Rocky the runaway serval cat turns up in Virginia Beach

Rocky the African serval was spotted in Virginia Beach on Wednesday. [Photo courtesy Virginia Beach Animal Control]

Rocky, the Outer Banks’ most infamous feline runaway, turned up in Virginia Beach on Wednesday morning — more than five months after his last escape.

On its Facebook page, the City of Virginia Beach posted a photo of an African serval cat wearing a tracking collar, saying the “exotic cat” was spotted in the 2300 block of Shore Drive.

The red tag on the map marks the area where Rocky was spotted Wednesday. [Google maps]

Brian Hankins, Rocky’s owner, confirmed on the city’s page that the cat in question is indeed Rocky and wrote that he left messages for animal control to give him a call. Hankins did not immediately respond to a request for comment from OBXToday.com Wednesday evening.

Virginia Beach Animal Control officers said they searched the area and found tracks after Wednesday morning’s sighting, but were unable to locate the cat.

So Rocky, who last escaped from his owner’s home in Martins Point on Oct. 23, 2018, remains on the lam.
Virginia Beach officials said the cat “may be social with humans” but advised anyone who sees him not to approach, but to call Animal Control instead.

Since his last escape, Rocky has been spotted many times and caught on security camera footage. Traps have been set and wildlife trackers have worked to find him, but the elusive feline evaded capture. His last escape, by far his longest, came about six months after a breakout early in 2018, which lasted several months.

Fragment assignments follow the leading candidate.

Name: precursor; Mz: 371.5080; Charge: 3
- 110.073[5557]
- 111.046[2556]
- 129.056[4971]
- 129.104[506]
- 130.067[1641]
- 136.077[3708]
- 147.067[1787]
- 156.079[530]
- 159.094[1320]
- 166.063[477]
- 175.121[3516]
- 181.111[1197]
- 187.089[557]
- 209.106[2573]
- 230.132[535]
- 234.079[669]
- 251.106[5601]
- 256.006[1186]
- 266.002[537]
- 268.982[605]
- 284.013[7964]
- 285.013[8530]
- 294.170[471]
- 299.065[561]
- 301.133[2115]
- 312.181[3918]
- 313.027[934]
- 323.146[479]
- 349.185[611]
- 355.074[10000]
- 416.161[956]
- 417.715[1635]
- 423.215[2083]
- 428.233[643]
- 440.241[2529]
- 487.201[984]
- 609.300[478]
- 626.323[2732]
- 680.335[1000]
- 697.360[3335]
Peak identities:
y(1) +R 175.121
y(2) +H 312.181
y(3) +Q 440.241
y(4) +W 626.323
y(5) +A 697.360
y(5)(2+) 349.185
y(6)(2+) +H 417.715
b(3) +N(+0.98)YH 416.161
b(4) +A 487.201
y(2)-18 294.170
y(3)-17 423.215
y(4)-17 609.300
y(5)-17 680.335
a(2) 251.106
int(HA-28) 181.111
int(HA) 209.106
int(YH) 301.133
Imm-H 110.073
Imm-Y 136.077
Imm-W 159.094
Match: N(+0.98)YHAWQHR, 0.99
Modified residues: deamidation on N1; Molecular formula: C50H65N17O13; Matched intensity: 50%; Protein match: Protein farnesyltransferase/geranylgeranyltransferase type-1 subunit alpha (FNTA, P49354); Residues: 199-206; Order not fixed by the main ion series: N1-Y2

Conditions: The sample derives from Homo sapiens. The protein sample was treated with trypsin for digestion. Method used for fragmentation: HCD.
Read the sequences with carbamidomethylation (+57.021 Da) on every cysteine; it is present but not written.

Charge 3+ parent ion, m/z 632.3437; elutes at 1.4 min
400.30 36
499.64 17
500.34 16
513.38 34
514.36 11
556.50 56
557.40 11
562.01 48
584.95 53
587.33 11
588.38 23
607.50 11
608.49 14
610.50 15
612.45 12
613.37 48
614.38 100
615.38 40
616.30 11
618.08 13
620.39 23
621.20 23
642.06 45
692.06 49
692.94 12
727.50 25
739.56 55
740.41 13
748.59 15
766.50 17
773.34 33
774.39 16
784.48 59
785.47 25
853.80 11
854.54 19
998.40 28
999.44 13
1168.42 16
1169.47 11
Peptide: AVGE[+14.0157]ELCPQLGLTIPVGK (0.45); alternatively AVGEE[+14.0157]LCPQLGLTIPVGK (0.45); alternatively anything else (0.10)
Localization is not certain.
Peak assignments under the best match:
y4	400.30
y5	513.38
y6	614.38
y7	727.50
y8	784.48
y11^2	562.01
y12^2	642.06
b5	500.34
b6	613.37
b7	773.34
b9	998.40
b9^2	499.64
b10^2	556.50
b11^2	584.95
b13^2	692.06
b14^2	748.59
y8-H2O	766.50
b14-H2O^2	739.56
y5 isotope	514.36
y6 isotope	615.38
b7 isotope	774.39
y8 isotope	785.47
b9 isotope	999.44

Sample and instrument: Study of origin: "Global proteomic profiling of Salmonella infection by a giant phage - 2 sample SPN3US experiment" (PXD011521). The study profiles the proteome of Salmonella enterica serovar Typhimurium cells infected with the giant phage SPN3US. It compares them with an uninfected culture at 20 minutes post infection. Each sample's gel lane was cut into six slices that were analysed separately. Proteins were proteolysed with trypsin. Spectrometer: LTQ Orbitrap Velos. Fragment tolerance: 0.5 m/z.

Serval cats are considered the most successful hunters among African wildcats, but as pet they are known as extraordinary escape artists.

North Carolina is among a handful of states that doesn’t regulate ownership of many exotic species. Dare County also does not regulate the ownership of serval cats.

But Dare County Manager/Attorney Robert Outten said there are two current ordinances that may apply to Rocky. One requires that a “vicious, fierce or dangerous animal” must be confined or restrained. The second applies to dangerous dog provisions, but uses the word “animal” rather than dog.

“It allows impoundment and if it meets certain conditions ultimately it may be destroyed,” Outten said in an email after Rocky’s October escape.

Rocky is not known to be a threat to humans or pet dogs and cats, but has killed many local residents’ chickens.

This story originally appeared on OBXToday.com. Read More local stories here.